Skip to content but no website

How governments allocate and manage arts projects is a mysterious science.

pouquoi je danse
splash image for pourquoi je danse – see video at bottom of post

This week the Ontario Arts Council announced a program to connect dance companies with dance presenters.

For some reason there are only nine theatres included:

  • Burlington Performing Arts Centre (Burlington)
  • Capitol Centre (North Bay)
  • Centre for the Arts – Brock University (St. Catharines)
  • Flato Markham Theatre (Markham)
  • The Grand Theatre (Kingston)
  • Living Arts Centre (Mississauga)
  • Oakville Centre for the Performing Arts (Oakville)
  • The Registry Theatre (Kitchener)
  • River Run Centre (Guelph)

Why just these nine? Where are the other theatres who get money from the Ontario Arts Council or Canada Council? Why can they not be mandated to participate? Have they been excluded as they are not good enough:? Should not a program like this be inclusive?

Remember the goal is to unite dance companies with theatres.

Amateurs are warned off:

We cannot accommodate information posted by amateur or recreational groups.

The only problem is who will decide what is amateur or recreational and what is professional. I’ve been to some professional performances (full time dance artists) which are so awful and risible there are no words for them. I’ve been to some amateur performances (people whose income is not dependent on dance) who have moved my soul.

In music, neither Lana del Rey nor Carly Simon could get gigs for years before they hit it big.

During that time, I worked as an overweight secretary in the offices of a production company. I pretended to type and take shorthand while extending my luncheon breaks to drown my sense of failure in more and more puff pastry and puddings.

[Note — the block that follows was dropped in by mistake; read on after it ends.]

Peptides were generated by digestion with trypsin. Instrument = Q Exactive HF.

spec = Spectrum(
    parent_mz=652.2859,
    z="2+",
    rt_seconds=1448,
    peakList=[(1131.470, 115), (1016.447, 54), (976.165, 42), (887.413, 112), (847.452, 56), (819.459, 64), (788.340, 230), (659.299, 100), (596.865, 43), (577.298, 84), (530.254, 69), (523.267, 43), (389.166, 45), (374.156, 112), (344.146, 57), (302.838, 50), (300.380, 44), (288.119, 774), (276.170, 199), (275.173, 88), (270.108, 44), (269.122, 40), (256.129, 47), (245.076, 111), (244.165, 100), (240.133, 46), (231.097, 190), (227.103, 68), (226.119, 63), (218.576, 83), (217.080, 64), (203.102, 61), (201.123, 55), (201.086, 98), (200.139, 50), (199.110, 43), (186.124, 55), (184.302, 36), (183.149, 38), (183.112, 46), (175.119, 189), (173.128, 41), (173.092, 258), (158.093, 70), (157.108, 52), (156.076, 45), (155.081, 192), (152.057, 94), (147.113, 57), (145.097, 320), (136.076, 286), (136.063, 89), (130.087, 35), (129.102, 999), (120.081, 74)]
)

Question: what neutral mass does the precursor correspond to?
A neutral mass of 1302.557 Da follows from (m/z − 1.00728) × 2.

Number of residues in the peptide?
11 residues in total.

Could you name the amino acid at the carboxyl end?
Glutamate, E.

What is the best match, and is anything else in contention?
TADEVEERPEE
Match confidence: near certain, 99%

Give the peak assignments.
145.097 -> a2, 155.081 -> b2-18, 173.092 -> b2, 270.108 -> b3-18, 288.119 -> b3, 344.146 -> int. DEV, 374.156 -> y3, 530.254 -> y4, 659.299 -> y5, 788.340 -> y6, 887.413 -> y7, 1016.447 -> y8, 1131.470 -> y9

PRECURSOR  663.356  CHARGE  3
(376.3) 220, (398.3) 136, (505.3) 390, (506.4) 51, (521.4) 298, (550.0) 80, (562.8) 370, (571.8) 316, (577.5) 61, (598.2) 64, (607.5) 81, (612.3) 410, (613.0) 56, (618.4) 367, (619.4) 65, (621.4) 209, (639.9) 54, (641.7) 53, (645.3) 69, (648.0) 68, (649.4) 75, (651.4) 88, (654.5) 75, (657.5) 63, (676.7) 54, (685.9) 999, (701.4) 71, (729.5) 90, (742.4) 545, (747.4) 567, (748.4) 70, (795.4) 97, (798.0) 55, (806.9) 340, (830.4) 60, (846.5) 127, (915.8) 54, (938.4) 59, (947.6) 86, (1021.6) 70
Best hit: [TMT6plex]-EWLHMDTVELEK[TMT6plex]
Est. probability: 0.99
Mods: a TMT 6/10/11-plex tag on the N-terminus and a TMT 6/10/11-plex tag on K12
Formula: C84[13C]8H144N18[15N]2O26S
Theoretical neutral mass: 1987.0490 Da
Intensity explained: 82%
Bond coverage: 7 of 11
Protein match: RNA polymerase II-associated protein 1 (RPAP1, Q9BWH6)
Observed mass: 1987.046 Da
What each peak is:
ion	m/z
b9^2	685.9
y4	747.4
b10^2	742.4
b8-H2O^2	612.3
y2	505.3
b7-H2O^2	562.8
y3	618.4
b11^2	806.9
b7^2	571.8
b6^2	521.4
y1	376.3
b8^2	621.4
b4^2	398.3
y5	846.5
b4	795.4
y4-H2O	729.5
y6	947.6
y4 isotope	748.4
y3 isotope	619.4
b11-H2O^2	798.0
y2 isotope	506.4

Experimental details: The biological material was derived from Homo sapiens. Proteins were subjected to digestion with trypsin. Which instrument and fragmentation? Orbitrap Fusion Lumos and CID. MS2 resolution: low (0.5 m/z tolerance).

What’s worse is that all this information is not offered to the world but locked behind closed doors.

What kind of portal does not allow the world to see what is there? Dance is not MI6 or CSIS or even the Ministry of Defence.

But go to and there is nothing for the public to see.

Hopeless. With friends like this, dance needs no enemies.

On the other hand, the video about what dance means to people, amateur and professional (I’d say about 80% of the people in this video are non-professionals in the sense of making the majority of their income from dance related activities) is pretty awesome.


  1. First off, thanks for your feedback. We are very pleased to learn that you enjoyed the Why I Dance … Pourquoi je danse …video, and wanted to take this chance to clarify some information about the Ontario Dances program and the Ontario Dances Artists Portal.

    The Ontario Dances program supports multidisciplinary arts presenters outside the Toronto region, and is application-based like other Ontario Arts Council programs: Dance presenters submit an application, and are assessed by an advisory panel that makes funding recommendations. Because the program has a limited grant budget, we are unable to support more arts presenters. But the good news is that the current group of presenters supported through the Ontario Dances program has relationships with many other presenters in Ontario and Canada; which means that, through them, the work of Ontario dance artists can reach even more audiences.